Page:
It's way above 80% of engines and the remaining decks all have Goons, Fortune or cost reduction in them.

Is this differing play styles or differing definitions of engines? What percentage of total games would you guys say you end up drawing your deck each turn?

More than 50℅ of all games.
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#### Chris is me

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##### Re: Dominion 101: What is an engine?
« Reply #8 on: October 12, 2017, 08:10:08 am »
+1

This is pretty great for a basic article, and I think a lot of these comments could make it into a follow up article about the concepts of other kinds of engines. I think it’s important to start with this as your base so that you can branch out to sketchier low draw engines later, rather than starting at Big Money and adding Good Stuff.

But maybe change Draw to cycling, and point out that draw is far more effective cycling than not-draw? We’ve all seen magic Forum engines before, and using cycling instead of draw as a term accommodates those cantrip based engines we all love (since the payload also cycles you need less draw).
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#### DG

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##### Re: Dominion 101: What is an engine?
« Reply #9 on: October 12, 2017, 08:43:09 am »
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An engine is a group of cards that do more together than they do individually.

Let's wait to define it further until after Nocturne is released.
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#### aku_chi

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##### Re: Dominion 101: What is an engine?
« Reply #10 on: October 12, 2017, 08:44:25 am »
+1

Nice article.  I think this article could most be improved by linking to a video of a strong player building the engine on the First Game.  For some people, an engine isn't going to click until they see someone play it.

Once your engine is mostly drawing your entire deck, and has enough payload to gain more than one Province per turn, you should start grabbing some Victory cards.  Be careful, though: start buying Provinces too soon, and your engine will sputter, and you will lose.  But hold off buying Provinces too long, and your opponent will get more Victory cards than you, and you will lose.  Knowing exactly when to start doing each step is not an exact art, and will take some practice to get right.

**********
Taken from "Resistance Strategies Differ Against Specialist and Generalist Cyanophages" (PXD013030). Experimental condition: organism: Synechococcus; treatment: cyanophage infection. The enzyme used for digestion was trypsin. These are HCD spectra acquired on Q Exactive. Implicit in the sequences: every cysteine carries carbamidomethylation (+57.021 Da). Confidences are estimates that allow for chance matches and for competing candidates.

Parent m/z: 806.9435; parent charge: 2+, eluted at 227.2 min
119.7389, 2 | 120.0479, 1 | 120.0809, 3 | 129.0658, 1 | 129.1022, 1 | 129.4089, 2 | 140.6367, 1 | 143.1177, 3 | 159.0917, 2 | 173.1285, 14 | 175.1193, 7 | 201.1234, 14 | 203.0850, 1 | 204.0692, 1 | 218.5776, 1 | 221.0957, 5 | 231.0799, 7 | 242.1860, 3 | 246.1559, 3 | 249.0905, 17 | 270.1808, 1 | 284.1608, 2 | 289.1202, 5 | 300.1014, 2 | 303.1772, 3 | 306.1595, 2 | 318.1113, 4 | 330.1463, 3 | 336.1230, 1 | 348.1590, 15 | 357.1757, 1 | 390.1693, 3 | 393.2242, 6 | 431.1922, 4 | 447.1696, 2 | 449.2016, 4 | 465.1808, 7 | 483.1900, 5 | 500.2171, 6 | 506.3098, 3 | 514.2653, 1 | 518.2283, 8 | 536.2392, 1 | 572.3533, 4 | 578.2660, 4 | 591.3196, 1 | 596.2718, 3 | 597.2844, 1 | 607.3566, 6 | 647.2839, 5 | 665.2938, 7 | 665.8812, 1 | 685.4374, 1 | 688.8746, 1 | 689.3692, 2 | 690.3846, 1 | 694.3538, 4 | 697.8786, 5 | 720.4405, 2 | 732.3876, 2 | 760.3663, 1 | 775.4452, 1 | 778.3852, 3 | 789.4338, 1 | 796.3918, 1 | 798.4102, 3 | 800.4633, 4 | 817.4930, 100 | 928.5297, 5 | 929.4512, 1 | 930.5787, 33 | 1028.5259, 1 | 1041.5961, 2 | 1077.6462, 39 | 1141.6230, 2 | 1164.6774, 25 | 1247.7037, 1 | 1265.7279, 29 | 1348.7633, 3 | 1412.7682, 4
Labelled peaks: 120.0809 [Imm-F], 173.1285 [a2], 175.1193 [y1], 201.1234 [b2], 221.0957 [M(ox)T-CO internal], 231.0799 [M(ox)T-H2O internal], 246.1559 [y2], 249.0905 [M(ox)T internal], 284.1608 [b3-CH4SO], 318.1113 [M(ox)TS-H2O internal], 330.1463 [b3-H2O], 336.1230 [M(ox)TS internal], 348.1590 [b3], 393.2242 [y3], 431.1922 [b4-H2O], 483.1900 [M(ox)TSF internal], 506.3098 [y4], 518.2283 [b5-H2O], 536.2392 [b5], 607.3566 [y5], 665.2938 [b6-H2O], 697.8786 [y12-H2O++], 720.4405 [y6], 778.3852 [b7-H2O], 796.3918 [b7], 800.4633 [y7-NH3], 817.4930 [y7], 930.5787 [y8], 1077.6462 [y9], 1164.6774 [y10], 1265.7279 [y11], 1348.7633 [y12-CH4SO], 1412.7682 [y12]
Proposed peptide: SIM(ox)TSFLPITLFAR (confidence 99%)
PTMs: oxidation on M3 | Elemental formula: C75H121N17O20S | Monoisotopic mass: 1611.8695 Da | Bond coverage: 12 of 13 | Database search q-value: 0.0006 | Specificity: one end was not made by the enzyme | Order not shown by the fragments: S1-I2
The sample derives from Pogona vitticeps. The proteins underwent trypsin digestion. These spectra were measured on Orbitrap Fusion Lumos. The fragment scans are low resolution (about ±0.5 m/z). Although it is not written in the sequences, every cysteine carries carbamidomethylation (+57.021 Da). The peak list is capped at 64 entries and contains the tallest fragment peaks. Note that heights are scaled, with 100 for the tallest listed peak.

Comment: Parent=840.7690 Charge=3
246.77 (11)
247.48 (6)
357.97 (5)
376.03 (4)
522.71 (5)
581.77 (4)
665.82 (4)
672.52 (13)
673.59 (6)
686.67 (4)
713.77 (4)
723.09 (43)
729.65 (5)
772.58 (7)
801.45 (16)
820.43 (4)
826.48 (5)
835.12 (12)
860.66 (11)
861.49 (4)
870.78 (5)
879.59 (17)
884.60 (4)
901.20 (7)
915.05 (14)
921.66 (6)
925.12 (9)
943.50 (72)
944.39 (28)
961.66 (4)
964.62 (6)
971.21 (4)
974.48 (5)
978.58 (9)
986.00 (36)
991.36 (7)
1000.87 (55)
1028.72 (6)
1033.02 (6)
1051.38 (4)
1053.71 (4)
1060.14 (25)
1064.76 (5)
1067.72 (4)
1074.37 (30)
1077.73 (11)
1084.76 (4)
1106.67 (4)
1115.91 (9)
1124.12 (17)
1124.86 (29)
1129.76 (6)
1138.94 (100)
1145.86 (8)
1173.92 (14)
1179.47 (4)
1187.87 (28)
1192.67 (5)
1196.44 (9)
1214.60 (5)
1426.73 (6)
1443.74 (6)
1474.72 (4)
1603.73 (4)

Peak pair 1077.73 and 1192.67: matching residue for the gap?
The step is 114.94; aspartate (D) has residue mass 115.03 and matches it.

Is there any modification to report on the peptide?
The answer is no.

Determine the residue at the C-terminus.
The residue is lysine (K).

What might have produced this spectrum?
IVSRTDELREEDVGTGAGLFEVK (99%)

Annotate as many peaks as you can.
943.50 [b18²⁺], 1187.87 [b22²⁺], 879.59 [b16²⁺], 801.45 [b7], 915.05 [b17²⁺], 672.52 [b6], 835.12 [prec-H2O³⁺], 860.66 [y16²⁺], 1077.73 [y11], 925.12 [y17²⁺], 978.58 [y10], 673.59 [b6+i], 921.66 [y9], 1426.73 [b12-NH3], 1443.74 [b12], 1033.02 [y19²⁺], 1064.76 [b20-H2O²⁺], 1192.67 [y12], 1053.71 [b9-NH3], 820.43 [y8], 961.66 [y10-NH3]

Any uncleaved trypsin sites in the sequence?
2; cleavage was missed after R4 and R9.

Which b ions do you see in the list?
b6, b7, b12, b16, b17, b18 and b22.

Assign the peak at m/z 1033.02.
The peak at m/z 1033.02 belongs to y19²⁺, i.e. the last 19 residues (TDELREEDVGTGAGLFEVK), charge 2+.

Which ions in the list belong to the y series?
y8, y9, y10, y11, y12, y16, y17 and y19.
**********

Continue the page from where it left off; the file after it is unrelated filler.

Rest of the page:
There is nothing special about being able to gain 2 or more Provinces each turn.  In fact, I think it would be more helpful to suggest that players continue to add draw to supplement the stop cards they add to their deck while greening.

The usual phrase is to contrast "exact science" with "more of an art".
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#### Cuzz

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##### Re: Dominion 101: What is an engine?
« Reply #11 on: October 12, 2017, 09:08:05 am »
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I'm going to disagree with the idea that an engine "typically" draws your entire deck each turn.  Often, perhaps.  But I don't think it's even 50% of engines.

It's way above 80% of engines and the remaining decks all have Goons, Fortune or cost reduction in them.

Is this differing play styles or differing definitions of engines? What percentage of total games would you guys say you end up drawing your deck each turn?

More than 50℅ of all games.

I feel like I made a big skill jump once I wrapped my head around the fact that "draw your deck" means "no, like literally draw your whole deck every turn."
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#### markusin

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##### Re: Dominion 101: What is an engine?
« Reply #12 on: October 12, 2017, 09:15:28 am »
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I'm going to disagree with the idea that an engine "typically" draws your entire deck each turn.  Often, perhaps.  But I don't think it's even 50% of engines.

It's way above 80% of engines and the remaining decks all have Goons, Fortune or cost reduction in them.

Is this differing play styles or differing definitions of engines? What percentage of total games would you guys say you end up drawing your deck each turn?

More than 50℅ of all games.

I feel like I made a big skill jump once I wrapped my head around the fact that "draw your deck" means "no, like literally draw your whole deck every turn."

More like I kept losing to people who would end up drawing their deck. Learning the hard way, and that awful feeling where you see your opponent with no deck or discard pile when you can't do the same with your deck.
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#### Cuzz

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##### Re: Dominion 101: What is an engine?
« Reply #13 on: October 12, 2017, 09:19:39 am »
+1